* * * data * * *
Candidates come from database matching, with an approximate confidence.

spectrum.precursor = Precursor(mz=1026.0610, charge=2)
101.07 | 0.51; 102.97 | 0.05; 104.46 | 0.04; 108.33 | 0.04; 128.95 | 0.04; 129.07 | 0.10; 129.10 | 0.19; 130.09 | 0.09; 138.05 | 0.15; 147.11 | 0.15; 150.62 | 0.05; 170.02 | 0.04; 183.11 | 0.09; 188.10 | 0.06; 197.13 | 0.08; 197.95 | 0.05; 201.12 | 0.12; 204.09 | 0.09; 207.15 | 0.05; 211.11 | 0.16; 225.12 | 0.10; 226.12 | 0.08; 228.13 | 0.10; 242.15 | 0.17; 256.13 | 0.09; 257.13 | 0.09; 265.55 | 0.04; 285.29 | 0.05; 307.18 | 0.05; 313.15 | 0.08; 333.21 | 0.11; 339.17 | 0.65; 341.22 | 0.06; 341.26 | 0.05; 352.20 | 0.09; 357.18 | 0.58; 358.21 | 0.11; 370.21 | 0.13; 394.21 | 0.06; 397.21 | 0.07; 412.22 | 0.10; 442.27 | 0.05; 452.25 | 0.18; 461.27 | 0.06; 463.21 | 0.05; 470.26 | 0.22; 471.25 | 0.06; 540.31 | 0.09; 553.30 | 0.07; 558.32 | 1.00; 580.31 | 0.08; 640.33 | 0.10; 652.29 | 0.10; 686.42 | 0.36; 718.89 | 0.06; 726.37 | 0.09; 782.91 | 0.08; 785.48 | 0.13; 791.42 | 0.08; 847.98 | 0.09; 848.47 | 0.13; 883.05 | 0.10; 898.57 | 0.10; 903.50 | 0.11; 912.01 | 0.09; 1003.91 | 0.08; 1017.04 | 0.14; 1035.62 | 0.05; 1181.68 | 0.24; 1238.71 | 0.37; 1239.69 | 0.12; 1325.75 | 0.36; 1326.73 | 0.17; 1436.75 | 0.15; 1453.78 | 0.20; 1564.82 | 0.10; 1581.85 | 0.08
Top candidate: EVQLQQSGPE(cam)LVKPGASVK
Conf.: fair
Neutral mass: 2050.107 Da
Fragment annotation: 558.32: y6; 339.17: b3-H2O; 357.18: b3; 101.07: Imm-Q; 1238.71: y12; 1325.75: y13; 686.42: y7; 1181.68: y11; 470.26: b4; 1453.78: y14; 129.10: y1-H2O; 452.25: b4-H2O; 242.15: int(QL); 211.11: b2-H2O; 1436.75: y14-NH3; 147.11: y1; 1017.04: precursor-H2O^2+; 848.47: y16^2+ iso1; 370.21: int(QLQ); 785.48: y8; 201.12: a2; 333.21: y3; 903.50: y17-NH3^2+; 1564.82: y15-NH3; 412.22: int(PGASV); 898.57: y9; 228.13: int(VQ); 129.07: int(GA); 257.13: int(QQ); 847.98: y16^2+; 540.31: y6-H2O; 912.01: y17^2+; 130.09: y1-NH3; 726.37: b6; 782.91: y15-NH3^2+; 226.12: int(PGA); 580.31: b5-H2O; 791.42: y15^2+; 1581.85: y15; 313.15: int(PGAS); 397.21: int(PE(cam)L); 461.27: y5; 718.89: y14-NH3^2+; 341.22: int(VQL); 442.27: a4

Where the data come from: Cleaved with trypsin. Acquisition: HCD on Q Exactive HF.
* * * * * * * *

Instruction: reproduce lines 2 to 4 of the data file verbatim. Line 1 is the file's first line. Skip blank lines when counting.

spectrum.precursor = Precursor(mz=1026.0610, charge=2)
101.07 | 0.51; 102.97 | 0.05; 104.46 | 0.04; 108.33 | 0.04; 128.95 | 0.04; 129.07 | 0.10; 129.10 | 0.19; 130.09 | 0.09; 138.05 | 0.15; 147.11 | 0.15; 150.62 | 0.05; 170.02 | 0.04; 183.11 | 0.09; 188.10 | 0.06; 197.13 | 0.08; 197.95 | 0.05; 201.12 | 0.12; 204.09 | 0.09; 207.15 | 0.05; 211.11 | 0.16; 225.12 | 0.10; 226.12 | 0.08; 228.13 | 0.10; 242.15 | 0.17; 256.13 | 0.09; 257.13 | 0.09; 265.55 | 0.04; 285.29 | 0.05; 307.18 | 0.05; 313.15 | 0.08; 333.21 | 0.11; 339.17 | 0.65; 341.22 | 0.06; 341.26 | 0.05; 352.20 | 0.09; 357.18 | 0.58; 358.21 | 0.11; 370.21 | 0.13; 394.21 | 0.06; 397.21 | 0.07; 412.22 | 0.10; 442.27 | 0.05; 452.25 | 0.18; 461.27 | 0.06; 463.21 | 0.05; 470.26 | 0.22; 471.25 | 0.06; 540.31 | 0.09; 553.30 | 0.07; 558.32 | 1.00; 580.31 | 0.08; 640.33 | 0.10; 652.29 | 0.10; 686.42 | 0.36; 718.89 | 0.06; 726.37 | 0.09; 782.91 | 0.08; 785.48 | 0.13; 791.42 | 0.08; 847.98 | 0.09; 848.47 | 0.13; 883.05 | 0.10; 898.57 | 0.10; 903.50 | 0.11; 912.01 | 0.09; 1003.91 | 0.08; 1017.04 | 0.14; 1035.62 | 0.05; 1181.68 | 0.24; 1238.71 | 0.37; 1239.69 | 0.12; 1325.75 | 0.36; 1326.73 | 0.17; 1436.75 | 0.15; 1453.78 | 0.20; 1564.82 | 0.10; 1581.85 | 0.08
Top candidate: EVQLQQSGPE(cam)LVKPGASVK